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Are You Ready for Chromebooks?

Are You Ready for Chromebooks?


Chromebooks, the notebook computers powered by Google's minimalist Chrome operating system are coming to market.  And they rely solely on browser-based applications and cloud storage. Is your IT department ready to set a place for them at the corporate table?

Google introduced the first commercial Chromebooks from Samsung and Acer at the Google I/O developer conference in May. They began hitting retail stores on June 15. But Google is offering the new devices to businesses and schools as a subscription service, charging companies $28 per month for Chromebooks in bulk.

Based on conversations with IT professionals at companies that had an early look at Chromebooks and participated in Google's pilot test of the notebooks earlier this year, many companies sound interested in incorporating them into the IT mix, but with conditions.

PC Killers?

While Chromebooks have a lot going for them, no one is yet willing to go on record and label them PC killers. Rumors of the death of the PC continue to be greatly exaggerated when it comes to serious business computing.

Unlike tablets, Chromebooks don't introduce a new form factor to computing. They look just like any other laptop or notebook. What they are though, is a return to IT's past, but a past brought up-to-date to perform in a web-based world.

The Chromebook is attempting to rewrite the rules about what companies can expect of their devices and what they can expect of networks and browser-based apps that live in the clouds, behind your firewall or are virtualized through technologies like Citrix and other remote access systems.

If it seems familiar, it should. It's the old client-server paradigm from the big iron mainframe days, revamped and revitalized for a much more dynamic and powerful environment. The terminals may still be relatively dumb, but the ecosystem they function in is smarter than ever.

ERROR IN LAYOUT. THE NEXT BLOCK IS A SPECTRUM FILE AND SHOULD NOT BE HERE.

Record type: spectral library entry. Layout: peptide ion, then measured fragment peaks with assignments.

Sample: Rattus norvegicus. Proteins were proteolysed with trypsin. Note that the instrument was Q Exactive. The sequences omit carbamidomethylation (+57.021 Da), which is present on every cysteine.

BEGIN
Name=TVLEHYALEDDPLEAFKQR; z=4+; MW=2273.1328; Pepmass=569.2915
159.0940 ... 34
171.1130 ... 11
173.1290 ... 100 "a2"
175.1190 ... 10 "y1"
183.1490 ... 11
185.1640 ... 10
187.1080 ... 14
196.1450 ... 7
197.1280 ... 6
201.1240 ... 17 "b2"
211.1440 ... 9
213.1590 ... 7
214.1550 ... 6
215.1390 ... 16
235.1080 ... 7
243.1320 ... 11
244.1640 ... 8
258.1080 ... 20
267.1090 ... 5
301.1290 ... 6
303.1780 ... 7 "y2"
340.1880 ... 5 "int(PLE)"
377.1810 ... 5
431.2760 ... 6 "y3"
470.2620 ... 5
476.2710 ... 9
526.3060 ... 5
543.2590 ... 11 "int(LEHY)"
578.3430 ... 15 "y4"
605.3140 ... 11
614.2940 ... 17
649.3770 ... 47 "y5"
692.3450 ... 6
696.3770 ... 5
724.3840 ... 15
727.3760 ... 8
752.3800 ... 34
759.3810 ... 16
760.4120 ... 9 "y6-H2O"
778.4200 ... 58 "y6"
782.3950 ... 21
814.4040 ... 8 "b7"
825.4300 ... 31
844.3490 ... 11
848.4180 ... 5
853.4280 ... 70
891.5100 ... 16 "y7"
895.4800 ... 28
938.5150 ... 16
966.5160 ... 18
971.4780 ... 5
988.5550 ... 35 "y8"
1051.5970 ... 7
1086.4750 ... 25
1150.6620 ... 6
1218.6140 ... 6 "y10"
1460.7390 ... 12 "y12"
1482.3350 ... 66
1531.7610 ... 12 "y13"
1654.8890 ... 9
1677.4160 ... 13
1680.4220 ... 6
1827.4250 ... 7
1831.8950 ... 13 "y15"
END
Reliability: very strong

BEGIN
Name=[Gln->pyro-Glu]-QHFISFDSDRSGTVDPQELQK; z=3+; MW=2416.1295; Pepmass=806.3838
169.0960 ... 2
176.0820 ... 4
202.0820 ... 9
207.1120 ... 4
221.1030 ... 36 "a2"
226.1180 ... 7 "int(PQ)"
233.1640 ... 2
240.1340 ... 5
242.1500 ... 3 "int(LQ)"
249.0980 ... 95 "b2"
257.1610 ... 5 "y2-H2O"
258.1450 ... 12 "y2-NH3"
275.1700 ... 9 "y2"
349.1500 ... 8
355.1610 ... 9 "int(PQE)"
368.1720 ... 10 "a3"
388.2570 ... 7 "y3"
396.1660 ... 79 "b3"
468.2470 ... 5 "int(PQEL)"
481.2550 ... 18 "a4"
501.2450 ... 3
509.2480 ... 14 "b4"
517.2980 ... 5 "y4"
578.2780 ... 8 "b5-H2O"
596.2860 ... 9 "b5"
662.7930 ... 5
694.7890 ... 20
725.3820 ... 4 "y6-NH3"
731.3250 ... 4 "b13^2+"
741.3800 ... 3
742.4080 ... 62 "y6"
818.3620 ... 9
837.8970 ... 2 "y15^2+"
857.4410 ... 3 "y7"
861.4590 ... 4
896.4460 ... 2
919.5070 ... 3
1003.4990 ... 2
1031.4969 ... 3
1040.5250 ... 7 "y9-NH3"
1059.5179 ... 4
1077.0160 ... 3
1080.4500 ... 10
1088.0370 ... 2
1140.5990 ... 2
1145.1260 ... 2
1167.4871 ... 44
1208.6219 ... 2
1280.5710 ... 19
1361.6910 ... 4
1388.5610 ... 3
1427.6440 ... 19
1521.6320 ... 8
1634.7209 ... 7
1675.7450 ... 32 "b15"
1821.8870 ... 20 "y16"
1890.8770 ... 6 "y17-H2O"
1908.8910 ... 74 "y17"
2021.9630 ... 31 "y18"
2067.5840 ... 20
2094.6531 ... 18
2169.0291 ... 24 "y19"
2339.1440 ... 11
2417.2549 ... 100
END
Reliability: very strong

The future of IT delivery

"The Chromebook is not a corporate tool…today," John Caughell, a marketing coordinator at Argenstratus, a virtual desktop service, told BusinessNewsDaily. "But the concept of a virtual device that directly and securely puts the user in touch with the enterprise's applications and data is the future and IT departments need to be aware of the implications. We believe the Chromebook model, while today a consumer item, is the way IT will be delivered to enterprises in the near future."

Because the Chromebook works in the cloud, the connectivity issue has becoming a rallying point for some critics, but the overwhelming majority of IT professionals BusinessNewsDaily talked with dismissed this notion as no longer being a deal breaker.

"We're at the point where you can be confident that you'll have connectivity," said Kevin Verde, the CIO of Jason's Deli, a national franchise company with units in 28 states that participated in the Google pilot program.

The company, Verde said, has been on Google Apps for about a year and a half. They deployed more than 100 of the first-generation Chromebooks and have been using them for four months.

Zero help desk tickets

"It's taken off like a weed in our company," he said. "They're really, really easy to manage. We've had next to zero help desk tickets."